Speedway to Hell: More Twisted Tales from Altamont

by admin  24th Apr 2020 Comments [0]

By Doug Sheppard


FIVE MONTHS BEFORE there were four dead in O-Hi-O, four were dead at a forlorn, neglected racetrack roughly 50 miles east of Oakland, California: one drowned, one stabbed and two mowed over in a hit-and-run. What had aspired to be an East Coast Woodstock turned into a real-life bad trip for 300,000 on December 6, 1969 — underscored by a strain of bad acid being passed around and Hells Angels taking their (inexplicable) security duties way too far. Parking was inadequate, health services nearly nonexistent, food and water scarce — and the grass was brown, not green.

Because of the murder of Meredith Hunter as the headlining Rolling Stones played “Under My Thumb,” the Altamont Speedway Free Festival has been immortalized for all the wrong reasons. It’s been the subject of film (Gimme Shelter) and various tomes — perhaps most noteworthily Joel Selvin’s exhaustively researched 2016 book Altamont.

As Selvin put it, everyone who attended Altamont had a story. Here are three more, from the vantage point of the front of the crowd, near the front and toward the back.





Len Fagan: drummer/raconteur/promoter/writer. Among many other ventures, released albums on major labels with Wichita Fall and Stepson, toured with his close friend Arthur Lee, and booked the Coconut Teaszer club in Los Angeles from 1987 to 2000.

Buzz Clic: guitarist for the Rubber City Rebels and the Buzz Clic Adventure.


Danny Benair: drummer for the Quick, the Weirdos and the Three O’Clock, among other noteworthy combos.




The Rolling Stones’ 1969 tour, their first of America in three years, was met by sellout crowds bustling with enthusiasm that cemented their reputation as rock ’n’ roll gods. Viewing the footage fifty years later, one can still feel the palpable connection between artist and audience feeding into each other. So when the Stones announced that a free concert was planned for December 6 in the Bay Area, the excitement went into overdrive.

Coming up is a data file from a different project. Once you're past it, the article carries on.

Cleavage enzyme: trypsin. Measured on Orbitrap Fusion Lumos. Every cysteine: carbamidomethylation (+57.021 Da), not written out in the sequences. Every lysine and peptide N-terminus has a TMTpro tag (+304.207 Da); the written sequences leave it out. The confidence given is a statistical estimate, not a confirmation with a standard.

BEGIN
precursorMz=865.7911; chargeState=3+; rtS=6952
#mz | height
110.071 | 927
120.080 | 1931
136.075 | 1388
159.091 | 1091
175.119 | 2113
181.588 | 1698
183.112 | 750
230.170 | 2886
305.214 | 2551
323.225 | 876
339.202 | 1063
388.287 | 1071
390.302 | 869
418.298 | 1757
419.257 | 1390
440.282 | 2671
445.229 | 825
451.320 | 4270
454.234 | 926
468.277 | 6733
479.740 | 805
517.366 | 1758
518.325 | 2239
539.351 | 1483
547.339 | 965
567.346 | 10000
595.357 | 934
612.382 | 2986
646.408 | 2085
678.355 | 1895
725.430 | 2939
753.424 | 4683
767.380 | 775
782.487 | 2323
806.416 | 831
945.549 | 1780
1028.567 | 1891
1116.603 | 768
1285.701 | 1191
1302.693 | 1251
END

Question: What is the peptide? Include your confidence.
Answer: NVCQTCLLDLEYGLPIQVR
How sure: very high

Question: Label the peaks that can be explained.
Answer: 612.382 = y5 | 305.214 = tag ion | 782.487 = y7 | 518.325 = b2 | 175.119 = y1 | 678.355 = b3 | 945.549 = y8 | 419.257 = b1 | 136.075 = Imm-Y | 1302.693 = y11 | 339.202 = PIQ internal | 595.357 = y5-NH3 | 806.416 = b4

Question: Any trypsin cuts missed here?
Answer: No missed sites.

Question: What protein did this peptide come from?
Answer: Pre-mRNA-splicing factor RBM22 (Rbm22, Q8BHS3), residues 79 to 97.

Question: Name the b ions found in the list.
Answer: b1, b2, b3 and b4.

Fagan: “As soon as I heard about it, I decided I had to be there, because I had seen several of the Stones’ concerts since 1964. I was at the first concert that they ever gave in America, which was here in LA.”


The first US Stones show happened at the Swing Auditorium (a venue Fagan would later play with Stepson) in San Bernardino on June 5, 1964. Though only in his early teens, fellow Southern California resident Benair too had seen them at the Forum in Inglewood just weeks earlier — on November 8, 1969 (even shooting some Super 8 footage). When he and his 19-year-old brother Jonathan heard about the free show on the radio the night before, they — like Fagan — knew they had to be there.

The 22-year-old Fagan would travel in style, zooming up behind the wheel of his recently deceased father’s gold 1969 Cadillac Coupe Deville convertible.


Fagan: “Since I had to go over to where the car was and start it up and drive it a little every week, which I did, I decided this would be a good run for the car: LA to Frisco. Now I had room to take a few friends with me, and I invited my best friends; two decided to come along. One was a very close friend of mine named Frank ‘Chappy’ Chapman. The other was at the time my very best friend, Darryl DeLoach, former lead singer of Iron Butterfly. The ride up there was nothing but fun.”


The Benair brothers — along with a friend named David and Jonathan’s girlfriend Bonita — were considerably less fortunate on their trip up from their Panorama City base in Jonathan’s Ford Galaxy.


Benair: “As we were driving up the night before, a rock hit my brother’s gas line, and we had to stop in Tulare at about 5:30-6 in the morning and wait until 8 for a gas station to open that could repair the gas line on my brother’s car.”


Clic, who was 20 and living in San Jose, had a considerably shorter journey. Like his housemates — including his brother Carl and brothers Bill and Mike Davis (also all in their early 20s) — he’d moved to the West Coast from his native Hudson, Ohio, a then-small town roughly halfway between Cleveland and Akron. The concert fit the type of activity the four sought when they relocated.






Owing to proximity, the four ex-Ohioans arrived early the morning of the show.